Books of accounts registered with the BIR are required to be maintained in functional currency.  Subsidiary ledgers shall be maintained for transactions subject to other taxes (aside from income tax) which will be recorded both in functional currency and in Philippine Peso using historical peso amounts or actual conversion / prevailing PDS rate on transaction day, whichever is applicable.

Audited Financial Statements under Functional Currency

Only audited financial statements in functional currency shall be filed with the BIR as an attachment to the annual income tax return. A supplementary schedule showing the quarterly amounts of functional currency income and expenses with translation to Philippine Peso discussed above.

Income Tax under Functional Currency in Philippines

While recording on books of accounts and financial statements are denominated under functional currency, income tax returns are still required to be in Philippine Peso (PhP).  Translation of functional currency to Philippine Peso for income tax purposes involves the following:

  • Income and expenses are translated on a monthly basis using the monthly average exchange rate under the Philippine Dealing System or PDS;
  • Monthly translated income and expenses are added to determine quarterly and annual income tax liability;
  • Total figures in the income tax return for the year to be reconciled with the total of the equivalent peso figures as converted from functional currency figures in the subsidiary ledgers maintained as source of figures on income tax return;
  • Annual reconciliation of figures and the reconciling items shall be reflected in the income tax returns that should tally with the figures in the other tax  returns – value added tax Philippines, percentage tax Philippines, Withholding Tax Philippines, Documentary Stamp Tax Philippines;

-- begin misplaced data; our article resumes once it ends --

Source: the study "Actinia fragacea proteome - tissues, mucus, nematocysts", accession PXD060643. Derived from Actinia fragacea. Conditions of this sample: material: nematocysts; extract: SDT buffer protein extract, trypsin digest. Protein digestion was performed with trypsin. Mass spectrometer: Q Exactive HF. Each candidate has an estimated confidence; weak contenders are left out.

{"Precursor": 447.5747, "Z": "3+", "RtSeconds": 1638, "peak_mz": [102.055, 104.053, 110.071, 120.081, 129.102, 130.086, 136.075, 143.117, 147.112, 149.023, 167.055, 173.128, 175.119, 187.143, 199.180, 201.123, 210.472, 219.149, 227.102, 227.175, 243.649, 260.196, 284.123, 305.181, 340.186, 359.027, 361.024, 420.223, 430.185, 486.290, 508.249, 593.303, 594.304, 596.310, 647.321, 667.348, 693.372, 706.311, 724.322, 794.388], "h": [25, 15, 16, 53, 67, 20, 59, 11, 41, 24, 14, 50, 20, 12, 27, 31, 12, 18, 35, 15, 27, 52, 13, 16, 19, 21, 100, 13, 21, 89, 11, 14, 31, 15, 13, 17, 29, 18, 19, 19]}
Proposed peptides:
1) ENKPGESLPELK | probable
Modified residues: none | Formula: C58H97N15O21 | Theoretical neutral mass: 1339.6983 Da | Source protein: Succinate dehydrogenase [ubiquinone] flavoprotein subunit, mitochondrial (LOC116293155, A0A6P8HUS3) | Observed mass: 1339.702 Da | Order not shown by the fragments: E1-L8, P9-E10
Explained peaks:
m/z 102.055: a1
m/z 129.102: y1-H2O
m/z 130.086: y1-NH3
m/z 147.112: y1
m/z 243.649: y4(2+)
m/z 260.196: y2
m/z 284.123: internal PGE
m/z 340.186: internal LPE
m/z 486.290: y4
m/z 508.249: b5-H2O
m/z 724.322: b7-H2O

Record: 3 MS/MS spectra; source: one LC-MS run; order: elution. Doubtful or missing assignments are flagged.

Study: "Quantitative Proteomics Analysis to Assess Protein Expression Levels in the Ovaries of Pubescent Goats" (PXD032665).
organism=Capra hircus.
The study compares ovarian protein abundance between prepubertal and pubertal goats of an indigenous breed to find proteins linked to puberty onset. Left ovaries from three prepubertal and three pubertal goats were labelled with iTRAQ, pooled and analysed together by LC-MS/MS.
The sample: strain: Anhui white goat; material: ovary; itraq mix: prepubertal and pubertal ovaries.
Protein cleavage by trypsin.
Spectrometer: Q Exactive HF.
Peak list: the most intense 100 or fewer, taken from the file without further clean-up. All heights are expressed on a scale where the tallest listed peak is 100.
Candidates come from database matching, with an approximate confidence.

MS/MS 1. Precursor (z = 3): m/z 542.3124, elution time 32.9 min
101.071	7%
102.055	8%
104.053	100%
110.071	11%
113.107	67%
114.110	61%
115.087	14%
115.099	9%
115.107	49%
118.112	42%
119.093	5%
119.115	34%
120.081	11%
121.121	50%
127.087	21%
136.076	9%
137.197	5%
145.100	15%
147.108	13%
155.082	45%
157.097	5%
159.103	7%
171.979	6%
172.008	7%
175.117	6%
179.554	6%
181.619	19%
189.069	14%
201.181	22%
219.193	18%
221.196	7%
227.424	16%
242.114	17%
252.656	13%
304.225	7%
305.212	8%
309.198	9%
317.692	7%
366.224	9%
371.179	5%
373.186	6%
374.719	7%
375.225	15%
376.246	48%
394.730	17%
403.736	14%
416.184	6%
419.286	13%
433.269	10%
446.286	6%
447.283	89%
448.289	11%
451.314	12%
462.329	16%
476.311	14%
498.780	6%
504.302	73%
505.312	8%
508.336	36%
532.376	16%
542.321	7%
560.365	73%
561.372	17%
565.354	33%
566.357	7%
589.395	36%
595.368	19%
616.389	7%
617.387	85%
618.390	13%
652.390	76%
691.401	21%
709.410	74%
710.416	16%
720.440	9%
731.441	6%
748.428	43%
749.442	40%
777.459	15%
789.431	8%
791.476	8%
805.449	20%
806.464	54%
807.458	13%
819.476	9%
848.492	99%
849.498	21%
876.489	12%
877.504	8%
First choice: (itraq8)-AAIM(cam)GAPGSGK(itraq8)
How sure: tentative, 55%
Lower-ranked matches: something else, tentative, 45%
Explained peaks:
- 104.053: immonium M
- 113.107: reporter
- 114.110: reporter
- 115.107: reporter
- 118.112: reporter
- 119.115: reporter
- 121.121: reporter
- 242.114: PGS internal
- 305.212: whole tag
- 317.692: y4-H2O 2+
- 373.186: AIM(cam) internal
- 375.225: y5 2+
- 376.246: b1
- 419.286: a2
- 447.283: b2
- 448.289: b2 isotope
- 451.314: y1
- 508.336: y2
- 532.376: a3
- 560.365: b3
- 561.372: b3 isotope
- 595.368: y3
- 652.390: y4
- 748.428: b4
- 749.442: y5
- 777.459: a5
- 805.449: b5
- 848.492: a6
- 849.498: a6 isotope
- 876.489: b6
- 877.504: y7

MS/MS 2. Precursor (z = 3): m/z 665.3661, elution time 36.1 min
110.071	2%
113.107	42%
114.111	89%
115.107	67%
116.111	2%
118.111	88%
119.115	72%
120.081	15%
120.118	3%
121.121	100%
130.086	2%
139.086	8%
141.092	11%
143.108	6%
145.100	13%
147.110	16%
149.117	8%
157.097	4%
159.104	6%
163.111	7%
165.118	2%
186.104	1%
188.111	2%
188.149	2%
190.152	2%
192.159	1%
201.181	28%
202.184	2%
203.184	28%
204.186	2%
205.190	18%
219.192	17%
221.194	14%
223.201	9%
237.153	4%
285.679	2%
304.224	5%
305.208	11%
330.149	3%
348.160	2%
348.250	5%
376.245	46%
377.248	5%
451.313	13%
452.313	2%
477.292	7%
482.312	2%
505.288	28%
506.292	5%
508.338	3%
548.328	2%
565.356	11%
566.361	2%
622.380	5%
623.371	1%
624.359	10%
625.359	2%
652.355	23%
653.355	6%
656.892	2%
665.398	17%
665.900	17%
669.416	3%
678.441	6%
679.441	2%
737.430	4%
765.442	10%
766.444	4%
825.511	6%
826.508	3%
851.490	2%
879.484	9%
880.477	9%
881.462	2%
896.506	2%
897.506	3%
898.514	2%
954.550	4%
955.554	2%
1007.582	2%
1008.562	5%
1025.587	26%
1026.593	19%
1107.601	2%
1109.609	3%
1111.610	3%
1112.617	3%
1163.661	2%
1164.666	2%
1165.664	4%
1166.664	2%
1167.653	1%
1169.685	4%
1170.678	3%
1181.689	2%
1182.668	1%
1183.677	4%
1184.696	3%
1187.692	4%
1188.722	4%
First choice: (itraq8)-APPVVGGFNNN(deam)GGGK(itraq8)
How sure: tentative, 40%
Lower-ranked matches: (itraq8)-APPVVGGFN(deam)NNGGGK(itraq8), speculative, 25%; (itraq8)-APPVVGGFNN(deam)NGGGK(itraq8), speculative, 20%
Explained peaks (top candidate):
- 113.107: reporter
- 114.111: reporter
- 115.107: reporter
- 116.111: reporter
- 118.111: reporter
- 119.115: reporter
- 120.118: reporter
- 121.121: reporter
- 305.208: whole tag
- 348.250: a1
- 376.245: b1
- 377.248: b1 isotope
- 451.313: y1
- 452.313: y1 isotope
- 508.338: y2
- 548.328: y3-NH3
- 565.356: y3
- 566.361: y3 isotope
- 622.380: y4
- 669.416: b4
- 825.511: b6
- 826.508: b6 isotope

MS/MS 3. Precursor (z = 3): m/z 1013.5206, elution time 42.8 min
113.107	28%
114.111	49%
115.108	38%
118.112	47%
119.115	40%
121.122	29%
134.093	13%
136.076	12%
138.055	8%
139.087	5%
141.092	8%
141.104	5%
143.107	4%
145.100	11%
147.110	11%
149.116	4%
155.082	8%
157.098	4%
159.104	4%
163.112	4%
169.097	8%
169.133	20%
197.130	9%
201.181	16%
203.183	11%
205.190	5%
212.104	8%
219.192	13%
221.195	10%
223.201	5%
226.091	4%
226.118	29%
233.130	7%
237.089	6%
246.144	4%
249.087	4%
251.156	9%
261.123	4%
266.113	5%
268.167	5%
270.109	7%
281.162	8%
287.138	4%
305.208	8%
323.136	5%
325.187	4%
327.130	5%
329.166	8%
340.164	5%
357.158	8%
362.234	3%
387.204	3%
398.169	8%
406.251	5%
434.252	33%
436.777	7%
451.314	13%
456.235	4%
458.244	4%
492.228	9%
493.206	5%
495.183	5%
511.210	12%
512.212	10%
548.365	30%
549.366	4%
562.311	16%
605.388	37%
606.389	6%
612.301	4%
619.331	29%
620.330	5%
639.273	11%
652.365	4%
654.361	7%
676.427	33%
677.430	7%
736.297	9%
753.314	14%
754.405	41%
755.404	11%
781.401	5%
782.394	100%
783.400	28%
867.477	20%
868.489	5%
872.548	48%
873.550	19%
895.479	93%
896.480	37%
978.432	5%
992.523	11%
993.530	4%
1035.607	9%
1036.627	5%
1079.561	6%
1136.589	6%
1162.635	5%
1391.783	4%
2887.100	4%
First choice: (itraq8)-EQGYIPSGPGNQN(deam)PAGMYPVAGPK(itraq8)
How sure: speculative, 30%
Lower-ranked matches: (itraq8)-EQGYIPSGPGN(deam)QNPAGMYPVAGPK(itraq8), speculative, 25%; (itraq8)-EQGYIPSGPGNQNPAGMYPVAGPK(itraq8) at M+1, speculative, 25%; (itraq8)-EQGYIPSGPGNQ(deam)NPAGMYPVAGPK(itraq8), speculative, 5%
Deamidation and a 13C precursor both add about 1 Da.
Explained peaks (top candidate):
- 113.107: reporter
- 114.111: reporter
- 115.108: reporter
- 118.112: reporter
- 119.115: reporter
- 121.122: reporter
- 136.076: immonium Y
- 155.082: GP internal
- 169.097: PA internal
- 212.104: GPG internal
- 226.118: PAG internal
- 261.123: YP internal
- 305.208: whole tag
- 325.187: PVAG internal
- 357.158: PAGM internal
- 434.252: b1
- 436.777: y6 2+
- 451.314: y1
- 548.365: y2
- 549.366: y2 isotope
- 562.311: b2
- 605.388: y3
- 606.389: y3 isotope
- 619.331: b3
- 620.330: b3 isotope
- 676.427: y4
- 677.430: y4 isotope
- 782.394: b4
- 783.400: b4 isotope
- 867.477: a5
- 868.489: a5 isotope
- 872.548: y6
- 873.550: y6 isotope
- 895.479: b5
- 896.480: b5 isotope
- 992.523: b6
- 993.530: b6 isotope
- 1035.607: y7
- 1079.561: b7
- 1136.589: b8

• Tax credits applied against income tax due shall be equal to the actual amounts on supporting documents;
  • Net Operating Loss Carry Over (NOLCO) and Minimum Corporate Income Tax (MCIT) credits shall be determined using the historical peso amounts shown in the income tax returns of prior years;

Other tax returns under functional currency

All tax returns other than the income tax shall likewise be filed in Philippine Peso using historical peso amounts or actual conversion / prevailing PDS rate on transaction day, whichever is applicable.

Payment of taxes using functional currency

Payment of taxes could be made using the functional currency computed using the functional currency buying rate of the collecting bank vis-à-vis the Philippine Peso at the time of payment but the collecting bank shall report the collection to BIR in Peso as converted / translated.


Disclaimer: This article is for general conceptual guidance only and is not a substitute for an expert opinion. Please consult your preferred tax and/or legal consultant for the specific details applicable to your circumstances. For comments, you may please send mail at info@taxacctgcenter.orgor you may post a question at Tax and Accounting Center Forum and participate therein.